A study found that pregnant women who adhered closely to the Mediterranean diet (MedDiet) had children with a 32-percent lower risk of obesity. According to one of the authors, the results indicate the consumption of a healthy diet during pregnancy has a positive effect on child development.
These results support the hypothesis that a healthy diet during pregnancy can have a beneficial effect for child development.
The MedDiet, sometimes called the world’s healthiest eating plan, includes fruits, vegetables, whole grains, nuts, legumes, fatty fish and olive oil. While research has linked it to reduced obesity and cardiovascular risk in adults, few studies have explored its effects on children.
In the new study, scientists examined data on more than 2,700 pregnant women from various regions of Spain who were enrolled in the INMA-Childhood and Environment cohort. Participants completed a questionnaire on dietary intake during their first and third pregnancy trimesters. Researchers monitored the weight, height and diet of the women’s offspring throughout the first four years of life. The team also measured blood pressure and conducted blood analysis to assess the children’s cardiovascular health at age 4.
Results revealed that pregnant women who followed the MedDiet closely had a 32-percent lower risk of having children with higher weight compared to women who didn’t adhere to the diet. Offspring of women who didn’t follow the eating plan had a larger birth size, and they experienced greater body mass index gain during the early childhood years.
“Mothers with lower adherence to the Mediterranean diet were younger, consumed more calories, and had a higher probability of smoking and lower education and social level, as compared to those women who did follow the diet,” said first author Sílvia Fernández, researcher at the Barcelona Institute of Global Health.
“These results support the hypothesis that a healthy diet during pregnancy can have a beneficial effect for child development,” concluded the study coordinator Dora Romaguera. She added that this may be due to “possible epigenetic modifications that regulate fetal caridiometabolism, or shared eating patterns between mothers and children, although this deserves further investigation.”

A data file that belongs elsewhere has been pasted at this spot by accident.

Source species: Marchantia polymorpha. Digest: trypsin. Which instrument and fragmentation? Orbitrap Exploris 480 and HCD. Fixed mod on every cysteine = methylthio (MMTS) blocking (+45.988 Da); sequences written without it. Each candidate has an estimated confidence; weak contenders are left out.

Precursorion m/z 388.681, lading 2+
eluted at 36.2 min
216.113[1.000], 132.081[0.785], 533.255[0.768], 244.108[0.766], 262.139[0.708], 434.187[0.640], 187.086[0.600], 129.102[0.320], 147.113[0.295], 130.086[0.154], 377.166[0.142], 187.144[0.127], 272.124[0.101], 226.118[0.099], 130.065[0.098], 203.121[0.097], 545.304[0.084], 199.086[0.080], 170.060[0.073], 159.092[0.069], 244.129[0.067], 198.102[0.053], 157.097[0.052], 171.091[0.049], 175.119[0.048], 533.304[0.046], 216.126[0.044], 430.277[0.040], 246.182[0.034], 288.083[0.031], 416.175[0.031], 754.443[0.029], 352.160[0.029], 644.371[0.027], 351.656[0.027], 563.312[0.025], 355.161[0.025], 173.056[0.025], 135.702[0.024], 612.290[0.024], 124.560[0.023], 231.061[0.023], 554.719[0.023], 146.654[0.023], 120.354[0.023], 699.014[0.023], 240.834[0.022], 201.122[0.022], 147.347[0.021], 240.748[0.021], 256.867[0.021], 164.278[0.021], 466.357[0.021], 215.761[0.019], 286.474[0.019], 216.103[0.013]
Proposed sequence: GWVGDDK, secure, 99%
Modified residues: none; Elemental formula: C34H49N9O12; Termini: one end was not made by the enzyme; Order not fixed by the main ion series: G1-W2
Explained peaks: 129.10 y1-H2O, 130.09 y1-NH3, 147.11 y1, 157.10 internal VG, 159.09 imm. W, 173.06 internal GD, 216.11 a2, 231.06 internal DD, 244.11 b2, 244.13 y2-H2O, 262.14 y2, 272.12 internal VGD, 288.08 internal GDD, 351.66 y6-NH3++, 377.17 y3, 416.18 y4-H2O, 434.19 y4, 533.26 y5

No correlation was found between consumption of the MedDiet during pregnancy and lower cardiovascular risk in early childhood. “The effects on cardiometabolic risk could appear later in childhood,” explained Fernández.
In an interview with Olive Oil Times, Fernández speculated on the factors in the MedDiet that may be responsible for the weight-related benefit.
“The MedDiet represents a healthy eating pattern, and its advantage for child development may be due to a combination of different factors,” she said. “We do not know the specific underlying reasons, and more research is needed on this topic. The content of fiber due to the high intake of plant foods may play a role. Another beneficial influence is likely the high quality of fat from olive oil, fish and nuts. Moreover, adherence to this pattern decreases the consumption of unhealthy foods such as refined foods and sodas.”
The study was published in The Journal of Pediatrics.